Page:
The problem of Bengal harassed Balban very much like the early Sultans of Delhi. The year 1279 A.D. proved very critical for Balban. He fell ill and hope of his survival diminished. At the same time the Mongols attacked the north-west frontier.
Tughril Khan the Governor of Bengal taking advantage of this critical situation, revolted against Delhi Sultanate. The distance between Delhi and Bengal, the incessant invasion of the Mongols on the capital and the old age of Balban inflamed his ambitions. He assumed the title of Sultan, struck coins in his name and got the Khutba read.
Balban at once sent Amin Khan, the Governor of Avadh, to bring Tughril Khan to his knees, but Amin Khan failed to attain success against the rebel Governor and returned. Balban could not tolerate the defeat of his Governor; he hanged him at the gate of Ayodhya. In fact this punishment was not awarded to him as a result of his defeat but he was the member of the group of Forty and Balban wanted to get rid of him.
Another expedition against Tughril was sent under the leadership of Trimiti. He was also defeated. A third army was also repulsed by Tughril Khan. These successive defeats compelled Balban to go to Bengal in person so that the increasing power of Tughril Khan could be checked once for all. He marched against Bengal with about two lakh soldiers and his son Bughra Khan, and reached near Lakhnauti.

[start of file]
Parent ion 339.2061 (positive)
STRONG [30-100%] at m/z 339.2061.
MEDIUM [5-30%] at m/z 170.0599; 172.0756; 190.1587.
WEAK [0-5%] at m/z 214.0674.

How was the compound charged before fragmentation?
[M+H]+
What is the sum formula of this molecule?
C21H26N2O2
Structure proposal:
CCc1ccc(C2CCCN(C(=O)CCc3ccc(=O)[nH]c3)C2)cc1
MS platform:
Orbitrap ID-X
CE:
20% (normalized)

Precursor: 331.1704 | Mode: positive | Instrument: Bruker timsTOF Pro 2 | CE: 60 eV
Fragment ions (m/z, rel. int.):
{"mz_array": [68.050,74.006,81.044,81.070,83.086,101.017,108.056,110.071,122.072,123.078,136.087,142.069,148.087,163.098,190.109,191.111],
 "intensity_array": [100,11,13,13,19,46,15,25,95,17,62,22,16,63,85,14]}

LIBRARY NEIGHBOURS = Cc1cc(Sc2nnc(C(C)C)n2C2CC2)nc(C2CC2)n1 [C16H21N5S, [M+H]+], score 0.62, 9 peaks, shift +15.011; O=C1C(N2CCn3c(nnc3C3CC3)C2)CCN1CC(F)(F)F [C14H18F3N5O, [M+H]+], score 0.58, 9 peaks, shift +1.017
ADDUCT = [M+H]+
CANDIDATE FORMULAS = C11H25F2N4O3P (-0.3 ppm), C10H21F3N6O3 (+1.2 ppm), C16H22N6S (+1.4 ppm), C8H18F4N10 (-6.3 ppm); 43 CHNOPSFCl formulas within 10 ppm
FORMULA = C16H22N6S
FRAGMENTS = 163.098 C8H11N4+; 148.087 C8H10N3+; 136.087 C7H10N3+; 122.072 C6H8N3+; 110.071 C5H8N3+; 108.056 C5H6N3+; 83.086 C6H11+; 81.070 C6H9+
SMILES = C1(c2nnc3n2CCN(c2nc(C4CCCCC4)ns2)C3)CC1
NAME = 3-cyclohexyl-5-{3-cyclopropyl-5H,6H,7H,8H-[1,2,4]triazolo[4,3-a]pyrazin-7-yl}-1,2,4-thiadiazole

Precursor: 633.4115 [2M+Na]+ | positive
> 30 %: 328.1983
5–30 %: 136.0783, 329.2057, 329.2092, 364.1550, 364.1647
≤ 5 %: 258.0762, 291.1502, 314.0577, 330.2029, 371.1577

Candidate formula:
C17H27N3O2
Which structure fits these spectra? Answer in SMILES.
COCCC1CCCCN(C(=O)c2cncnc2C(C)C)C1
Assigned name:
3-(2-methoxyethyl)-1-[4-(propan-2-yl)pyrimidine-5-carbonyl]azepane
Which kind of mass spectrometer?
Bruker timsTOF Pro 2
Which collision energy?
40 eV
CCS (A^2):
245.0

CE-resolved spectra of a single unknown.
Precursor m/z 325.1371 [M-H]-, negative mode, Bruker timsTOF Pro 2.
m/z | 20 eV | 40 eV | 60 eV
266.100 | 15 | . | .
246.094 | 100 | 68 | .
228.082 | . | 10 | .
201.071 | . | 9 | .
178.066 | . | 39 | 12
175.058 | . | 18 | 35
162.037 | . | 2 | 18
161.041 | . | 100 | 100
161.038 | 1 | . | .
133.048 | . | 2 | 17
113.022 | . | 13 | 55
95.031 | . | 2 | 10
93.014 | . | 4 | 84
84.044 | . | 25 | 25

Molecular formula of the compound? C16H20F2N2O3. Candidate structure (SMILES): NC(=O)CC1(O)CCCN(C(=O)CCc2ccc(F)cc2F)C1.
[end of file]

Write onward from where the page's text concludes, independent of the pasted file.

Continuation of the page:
Tughril Khan was very much terrified with the news of the arrival of Sultan Balban near Lakhnauti. In spile of fighting against the Sultan, Tughril Khan fled Lakhnauti to east Bengal. Tughril Khan thought that the Sultan was an old man and his capital was unsafe, so he would not stay in Bengal for a long time but Balban chased the fugitive rebel and reached Sunargaon near Dhaka.